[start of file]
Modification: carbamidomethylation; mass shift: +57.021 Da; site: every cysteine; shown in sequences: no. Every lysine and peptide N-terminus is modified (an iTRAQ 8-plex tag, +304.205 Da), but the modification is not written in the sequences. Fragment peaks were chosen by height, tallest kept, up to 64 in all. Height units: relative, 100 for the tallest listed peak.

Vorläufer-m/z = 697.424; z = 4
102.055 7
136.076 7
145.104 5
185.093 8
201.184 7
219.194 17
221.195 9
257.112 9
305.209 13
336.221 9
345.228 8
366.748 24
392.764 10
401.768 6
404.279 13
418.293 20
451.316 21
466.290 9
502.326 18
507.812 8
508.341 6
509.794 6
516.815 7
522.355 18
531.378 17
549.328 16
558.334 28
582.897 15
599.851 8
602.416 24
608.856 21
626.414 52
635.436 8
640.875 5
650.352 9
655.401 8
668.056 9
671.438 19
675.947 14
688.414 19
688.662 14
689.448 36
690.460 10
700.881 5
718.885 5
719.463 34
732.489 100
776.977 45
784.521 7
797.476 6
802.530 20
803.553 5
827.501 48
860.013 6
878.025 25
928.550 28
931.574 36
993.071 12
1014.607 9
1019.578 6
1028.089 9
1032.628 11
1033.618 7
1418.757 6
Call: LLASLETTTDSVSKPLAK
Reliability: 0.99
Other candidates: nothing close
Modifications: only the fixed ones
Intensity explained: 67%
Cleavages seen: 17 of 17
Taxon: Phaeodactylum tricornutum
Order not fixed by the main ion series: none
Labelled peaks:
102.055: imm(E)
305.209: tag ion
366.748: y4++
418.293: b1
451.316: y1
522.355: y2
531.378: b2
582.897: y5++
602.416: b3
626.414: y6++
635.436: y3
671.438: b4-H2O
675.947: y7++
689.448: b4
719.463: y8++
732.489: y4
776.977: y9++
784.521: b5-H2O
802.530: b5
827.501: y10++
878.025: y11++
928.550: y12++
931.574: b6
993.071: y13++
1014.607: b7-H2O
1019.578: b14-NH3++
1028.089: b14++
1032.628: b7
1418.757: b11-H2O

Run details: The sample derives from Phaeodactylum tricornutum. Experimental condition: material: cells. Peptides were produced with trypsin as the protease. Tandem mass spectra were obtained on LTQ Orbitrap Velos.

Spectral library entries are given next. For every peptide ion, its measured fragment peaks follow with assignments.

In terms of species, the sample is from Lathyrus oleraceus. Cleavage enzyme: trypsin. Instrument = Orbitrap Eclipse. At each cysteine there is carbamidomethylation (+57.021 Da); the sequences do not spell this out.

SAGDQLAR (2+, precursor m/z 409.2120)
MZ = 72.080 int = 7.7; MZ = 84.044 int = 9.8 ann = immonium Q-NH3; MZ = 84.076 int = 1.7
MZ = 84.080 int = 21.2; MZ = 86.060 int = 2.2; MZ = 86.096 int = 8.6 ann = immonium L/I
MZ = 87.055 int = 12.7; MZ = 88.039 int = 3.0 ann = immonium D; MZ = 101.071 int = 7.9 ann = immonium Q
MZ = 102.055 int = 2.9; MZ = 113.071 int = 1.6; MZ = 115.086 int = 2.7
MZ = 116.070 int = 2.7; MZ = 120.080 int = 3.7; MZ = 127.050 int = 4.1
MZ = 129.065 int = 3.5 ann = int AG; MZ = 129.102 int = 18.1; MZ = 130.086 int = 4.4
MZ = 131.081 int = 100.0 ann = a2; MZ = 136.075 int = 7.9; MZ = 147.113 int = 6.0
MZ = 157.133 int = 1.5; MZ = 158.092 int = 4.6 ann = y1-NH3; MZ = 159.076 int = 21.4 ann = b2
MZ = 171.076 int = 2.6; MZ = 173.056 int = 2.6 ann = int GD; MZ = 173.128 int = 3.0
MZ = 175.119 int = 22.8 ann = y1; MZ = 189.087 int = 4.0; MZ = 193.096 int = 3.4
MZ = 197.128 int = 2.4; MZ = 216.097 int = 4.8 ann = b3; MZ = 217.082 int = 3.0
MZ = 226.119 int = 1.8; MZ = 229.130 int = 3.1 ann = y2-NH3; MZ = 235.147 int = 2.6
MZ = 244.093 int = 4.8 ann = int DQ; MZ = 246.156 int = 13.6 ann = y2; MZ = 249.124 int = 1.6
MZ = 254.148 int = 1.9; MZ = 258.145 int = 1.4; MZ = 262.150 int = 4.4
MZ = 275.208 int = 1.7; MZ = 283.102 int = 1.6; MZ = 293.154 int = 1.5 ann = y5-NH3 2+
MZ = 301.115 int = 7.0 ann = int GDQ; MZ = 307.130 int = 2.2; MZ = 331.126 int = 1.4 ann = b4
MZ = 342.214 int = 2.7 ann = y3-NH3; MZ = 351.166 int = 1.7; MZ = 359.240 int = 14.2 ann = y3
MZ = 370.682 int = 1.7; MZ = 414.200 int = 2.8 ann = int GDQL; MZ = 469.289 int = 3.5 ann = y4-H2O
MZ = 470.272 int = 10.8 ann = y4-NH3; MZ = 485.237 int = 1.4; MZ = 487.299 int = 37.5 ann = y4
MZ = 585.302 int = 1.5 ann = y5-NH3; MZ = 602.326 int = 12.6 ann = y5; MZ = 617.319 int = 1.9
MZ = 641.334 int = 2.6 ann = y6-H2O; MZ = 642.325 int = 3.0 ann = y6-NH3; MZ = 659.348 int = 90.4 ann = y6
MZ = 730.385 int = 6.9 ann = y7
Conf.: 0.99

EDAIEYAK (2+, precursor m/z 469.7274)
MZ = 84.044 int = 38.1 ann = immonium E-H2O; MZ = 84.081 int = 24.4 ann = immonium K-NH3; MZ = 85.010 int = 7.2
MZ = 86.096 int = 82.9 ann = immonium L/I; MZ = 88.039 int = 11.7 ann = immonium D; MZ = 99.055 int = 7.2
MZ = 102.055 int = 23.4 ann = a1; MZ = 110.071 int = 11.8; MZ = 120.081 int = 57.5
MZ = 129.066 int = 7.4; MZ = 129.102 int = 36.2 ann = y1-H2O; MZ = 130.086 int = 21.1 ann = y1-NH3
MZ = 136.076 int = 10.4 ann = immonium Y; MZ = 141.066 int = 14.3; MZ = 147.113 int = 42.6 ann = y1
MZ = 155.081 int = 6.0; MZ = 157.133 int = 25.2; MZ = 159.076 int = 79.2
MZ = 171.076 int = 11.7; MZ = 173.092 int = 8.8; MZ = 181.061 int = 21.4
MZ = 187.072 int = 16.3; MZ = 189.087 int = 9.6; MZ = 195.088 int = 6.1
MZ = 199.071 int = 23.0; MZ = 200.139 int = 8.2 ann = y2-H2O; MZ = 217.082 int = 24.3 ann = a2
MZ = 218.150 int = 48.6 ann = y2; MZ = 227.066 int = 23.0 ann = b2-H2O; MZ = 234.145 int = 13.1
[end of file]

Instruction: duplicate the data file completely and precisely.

Modification: carbamidomethylation; mass shift: +57.021 Da; site: every cysteine; shown in sequences: no. Every lysine and peptide N-terminus is modified (an iTRAQ 8-plex tag, +304.205 Da), but the modification is not written in the sequences. Fragment peaks were chosen by height, tallest kept, up to 64 in all. Height units: relative, 100 for the tallest listed peak.

Vorläufer-m/z = 697.424; z = 4
102.055 7
136.076 7
145.104 5
185.093 8
201.184 7
219.194 17
221.195 9
257.112 9
305.209 13
336.221 9
345.228 8
366.748 24
392.764 10
401.768 6
404.279 13
418.293 20
451.316 21
466.290 9
502.326 18
507.812 8
508.341 6
509.794 6
516.815 7
522.355 18
531.378 17
549.328 16
558.334 28
582.897 15
599.851 8
602.416 24
608.856 21
626.414 52
635.436 8
640.875 5
650.352 9
655.401 8
668.056 9
671.438 19
675.947 14
688.414 19
688.662 14
689.448 36
690.460 10
700.881 5
718.885 5
719.463 34
732.489 100
776.977 45
784.521 7
797.476 6
802.530 20
803.553 5
827.501 48
860.013 6
878.025 25
928.550 28
931.574 36
993.071 12
1014.607 9
1019.578 6
1028.089 9
1032.628 11
1033.618 7
1418.757 6
Call: LLASLETTTDSVSKPLAK
Reliability: 0.99
Other candidates: nothing close
Modifications: only the fixed ones
Intensity explained: 67%
Cleavages seen: 17 of 17
Taxon: Phaeodactylum tricornutum
Order not fixed by the main ion series: none
Labelled peaks:
102.055: imm(E)
305.209: tag ion
366.748: y4++
418.293: b1
451.316: y1
522.355: y2
531.378: b2
582.897: y5++
602.416: b3
626.414: y6++
635.436: y3
671.438: b4-H2O
675.947: y7++
689.448: b4
719.463: y8++
732.489: y4
776.977: y9++
784.521: b5-H2O
802.530: b5
827.501: y10++
878.025: y11++
928.550: y12++
931.574: b6
993.071: y13++
1014.607: b7-H2O
1019.578: b14-NH3++
1028.089: b14++
1032.628: b7
1418.757: b11-H2O

Run details: The sample derives from Phaeodactylum tricornutum. Experimental condition: material: cells. Peptides were produced with trypsin as the protease. Tandem mass spectra were obtained on LTQ Orbitrap Velos.

Spectral library entries are given next. For every peptide ion, its measured fragment peaks follow with assignments.

In terms of species, the sample is from Lathyrus oleraceus. Cleavage enzyme: trypsin. Instrument = Orbitrap Eclipse. At each cysteine there is carbamidomethylation (+57.021 Da); the sequences do not spell this out.

SAGDQLAR (2+, precursor m/z 409.2120)
MZ = 72.080 int = 7.7; MZ = 84.044 int = 9.8 ann = immonium Q-NH3; MZ = 84.076 int = 1.7
MZ = 84.080 int = 21.2; MZ = 86.060 int = 2.2; MZ = 86.096 int = 8.6 ann = immonium L/I
MZ = 87.055 int = 12.7; MZ = 88.039 int = 3.0 ann = immonium D; MZ = 101.071 int = 7.9 ann = immonium Q
MZ = 102.055 int = 2.9; MZ = 113.071 int = 1.6; MZ = 115.086 int = 2.7
MZ = 116.070 int = 2.7; MZ = 120.080 int = 3.7; MZ = 127.050 int = 4.1
MZ = 129.065 int = 3.5 ann = int AG; MZ = 129.102 int = 18.1; MZ = 130.086 int = 4.4
MZ = 131.081 int = 100.0 ann = a2; MZ = 136.075 int = 7.9; MZ = 147.113 int = 6.0
MZ = 157.133 int = 1.5; MZ = 158.092 int = 4.6 ann = y1-NH3; MZ = 159.076 int = 21.4 ann = b2
MZ = 171.076 int = 2.6; MZ = 173.056 int = 2.6 ann = int GD; MZ = 173.128 int = 3.0
MZ = 175.119 int = 22.8 ann = y1; MZ = 189.087 int = 4.0; MZ = 193.096 int = 3.4
MZ = 197.128 int = 2.4; MZ = 216.097 int = 4.8 ann = b3; MZ = 217.082 int = 3.0
MZ = 226.119 int = 1.8; MZ = 229.130 int = 3.1 ann = y2-NH3; MZ = 235.147 int = 2.6
MZ = 244.093 int = 4.8 ann = int DQ; MZ = 246.156 int = 13.6 ann = y2; MZ = 249.124 int = 1.6
MZ = 254.148 int = 1.9; MZ = 258.145 int = 1.4; MZ = 262.150 int = 4.4
MZ = 275.208 int = 1.7; MZ = 283.102 int = 1.6; MZ = 293.154 int = 1.5 ann = y5-NH3 2+
MZ = 301.115 int = 7.0 ann = int GDQ; MZ = 307.130 int = 2.2; MZ = 331.126 int = 1.4 ann = b4
MZ = 342.214 int = 2.7 ann = y3-NH3; MZ = 351.166 int = 1.7; MZ = 359.240 int = 14.2 ann = y3
MZ = 370.682 int = 1.7; MZ = 414.200 int = 2.8 ann = int GDQL; MZ = 469.289 int = 3.5 ann = y4-H2O
MZ = 470.272 int = 10.8 ann = y4-NH3; MZ = 485.237 int = 1.4; MZ = 487.299 int = 37.5 ann = y4
MZ = 585.302 int = 1.5 ann = y5-NH3; MZ = 602.326 int = 12.6 ann = y5; MZ = 617.319 int = 1.9
MZ = 641.334 int = 2.6 ann = y6-H2O; MZ = 642.325 int = 3.0 ann = y6-NH3; MZ = 659.348 int = 90.4 ann = y6
MZ = 730.385 int = 6.9 ann = y7
Conf.: 0.99

EDAIEYAK (2+, precursor m/z 469.7274)
MZ = 84.044 int = 38.1 ann = immonium E-H2O; MZ = 84.081 int = 24.4 ann = immonium K-NH3; MZ = 85.010 int = 7.2
MZ = 86.096 int = 82.9 ann = immonium L/I; MZ = 88.039 int = 11.7 ann = immonium D; MZ = 99.055 int = 7.2
MZ = 102.055 int = 23.4 ann = a1; MZ = 110.071 int = 11.8; MZ = 120.081 int = 57.5
MZ = 129.066 int = 7.4; MZ = 129.102 int = 36.2 ann = y1-H2O; MZ = 130.086 int = 21.1 ann = y1-NH3
MZ = 136.076 int = 10.4 ann = immonium Y; MZ = 141.066 int = 14.3; MZ = 147.113 int = 42.6 ann = y1
MZ = 155.081 int = 6.0; MZ = 157.133 int = 25.2; MZ = 159.076 int = 79.2
MZ = 171.076 int = 11.7; MZ = 173.092 int = 8.8; MZ = 181.061 int = 21.4
MZ = 187.072 int = 16.3; MZ = 189.087 int = 9.6; MZ = 195.088 int = 6.1
MZ = 199.071 int = 23.0; MZ = 200.139 int = 8.2 ann = y2-H2O; MZ = 217.082 int = 24.3 ann = a2
MZ = 218.150 int = 48.6 ann = y2; MZ = 227.066 int = 23.0 ann = b2-H2O; MZ = 234.145 int = 13.1